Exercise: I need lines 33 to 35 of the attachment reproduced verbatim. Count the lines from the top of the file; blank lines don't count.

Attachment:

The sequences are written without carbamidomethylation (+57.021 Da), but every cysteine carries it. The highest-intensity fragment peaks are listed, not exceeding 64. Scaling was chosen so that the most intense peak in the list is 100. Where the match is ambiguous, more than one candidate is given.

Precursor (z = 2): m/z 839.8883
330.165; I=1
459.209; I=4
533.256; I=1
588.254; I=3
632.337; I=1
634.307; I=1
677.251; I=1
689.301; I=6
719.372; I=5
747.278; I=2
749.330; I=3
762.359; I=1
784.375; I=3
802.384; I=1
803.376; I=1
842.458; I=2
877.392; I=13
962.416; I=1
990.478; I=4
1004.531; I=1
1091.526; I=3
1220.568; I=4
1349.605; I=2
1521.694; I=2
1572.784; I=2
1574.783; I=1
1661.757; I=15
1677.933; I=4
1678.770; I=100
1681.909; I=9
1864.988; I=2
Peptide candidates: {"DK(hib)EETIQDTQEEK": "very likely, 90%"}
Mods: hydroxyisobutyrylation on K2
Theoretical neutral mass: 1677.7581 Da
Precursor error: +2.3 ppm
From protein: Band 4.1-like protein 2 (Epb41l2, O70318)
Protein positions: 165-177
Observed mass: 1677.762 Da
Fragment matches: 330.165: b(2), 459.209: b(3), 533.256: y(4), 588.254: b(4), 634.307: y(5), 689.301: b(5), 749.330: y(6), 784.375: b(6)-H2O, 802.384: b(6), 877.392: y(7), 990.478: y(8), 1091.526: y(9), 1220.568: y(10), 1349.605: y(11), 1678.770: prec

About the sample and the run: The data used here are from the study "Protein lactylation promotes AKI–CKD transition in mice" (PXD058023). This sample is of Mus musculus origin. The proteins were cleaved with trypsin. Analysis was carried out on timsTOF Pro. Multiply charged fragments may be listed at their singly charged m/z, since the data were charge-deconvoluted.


1864.988; I=2
Peptide candidates: {"DK(hib)EETIQDTQEEK": "very likely, 90%"}
Mods: hydroxyisobutyrylation on K2